Ultimately, low tissue oxygenation causes two things: sympathetic bronchiolar dilation, and hypoxic pulmonary vasoconstriction via the Euler– Liljestrand mechanism. So sympathetic discharge doesn't necessarily cause direct vasoconstriction, although the two are related.
 
May 23, 2012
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In the mountains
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This.

You have to make sure you differentiate between bronchiolar dilation and vascular dilation as well.

Remember, as a general rule the bronchial passages of the lungs vasodilate with sympathetic innervation. If you are running away from a tiger, you want your lungs to be open so you can get more air. This is also why albuterol is a beta2 adrenergic agonist. When you have a sympathetic rush of adrenaline, your B2 pathway is triggered and you have vasodilation of the bronchioles. Also, when you have a sympathetic response, your breathing rate goes up and so does your O2/CO2 ratio.

However, in areas of the lung that have poor ventilation, you have hypoxic pulmonary vasoconstriction of the blood vessels, which as the previous poster explained, causes an effective shunt of blood from areas of low alveolar oxygen to areas of high oxygenation.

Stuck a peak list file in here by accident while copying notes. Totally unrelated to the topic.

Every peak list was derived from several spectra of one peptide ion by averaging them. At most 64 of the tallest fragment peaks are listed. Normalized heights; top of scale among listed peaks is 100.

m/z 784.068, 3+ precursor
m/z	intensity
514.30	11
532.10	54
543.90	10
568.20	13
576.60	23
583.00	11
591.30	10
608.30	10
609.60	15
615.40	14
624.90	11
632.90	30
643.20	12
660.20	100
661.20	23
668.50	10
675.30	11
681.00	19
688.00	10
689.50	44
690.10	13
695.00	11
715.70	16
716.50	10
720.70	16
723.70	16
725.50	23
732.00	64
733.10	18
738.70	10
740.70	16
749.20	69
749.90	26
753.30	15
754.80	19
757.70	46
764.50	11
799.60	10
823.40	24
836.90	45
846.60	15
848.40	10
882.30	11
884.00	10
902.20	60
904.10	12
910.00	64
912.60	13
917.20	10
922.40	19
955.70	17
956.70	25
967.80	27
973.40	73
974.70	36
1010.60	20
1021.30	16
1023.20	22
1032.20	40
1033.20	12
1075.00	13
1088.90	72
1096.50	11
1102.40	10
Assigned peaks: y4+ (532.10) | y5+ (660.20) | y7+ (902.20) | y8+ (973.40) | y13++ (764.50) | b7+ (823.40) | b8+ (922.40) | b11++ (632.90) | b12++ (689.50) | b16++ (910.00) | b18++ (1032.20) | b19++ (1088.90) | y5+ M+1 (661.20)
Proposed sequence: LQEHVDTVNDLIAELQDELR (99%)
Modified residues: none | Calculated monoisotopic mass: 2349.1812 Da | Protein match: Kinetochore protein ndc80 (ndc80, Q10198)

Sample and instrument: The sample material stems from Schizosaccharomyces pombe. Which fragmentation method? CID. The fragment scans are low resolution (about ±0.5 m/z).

Ultimately, low tissue oxygenation causes two things: sympathetic bronchiolar dilation, and hypoxic pulmonary vasoconstriction via the Euler– Liljestrand mechanism. So sympathetic discharge doesn't necessarily cause direct vasoconstriction, although the two are related.
While I agree with all this, isn't it a local response mediated by the partial pressure of oxygen? Whereas the original question is about sympathetic innervation, a global response?
 
Dec 1, 2012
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Medical Student
I'm just speculating here. But during a sympathetic response, heart rate is increased, so transit time through pulm vasculature is reduced, therefore compromising oxygen delivery. Maybe sympatheitc vasoconstriction happens to increase resistance and therefore slow down the blood flow through the lungs for optimal delivery of oxygen. Also, like mentioned above, NE or epi causes dilation of the airways not the pulmonary vasculature. I hope someone corrects me if I'm wrong.
 

CrimsonKing

Living the dream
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Dec 31, 2012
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As has been pointed out, the sympathetic response leads to bronchodilation and vasoconstriction.

Keep in mind, however, that this vasoconstriction is occuring at the arteriolar level, which does not play a very significant role in pulmonary circulation. While peripheral resistance will slightly increase through the pulmonary vasculature during a sympathetic response, it will not increase anywhere near enough to prevent adequate perfusion.

Also, the simultaneous bronchodilation increases the ventilation throughout the lungs which, as has also been pointed out above, can lead to VQ mismatch and an increase in dead space in the Upper Lobes (however, keep in mind that thanks to the increased pressure in the vasculature, this increase in dead space will be minimal).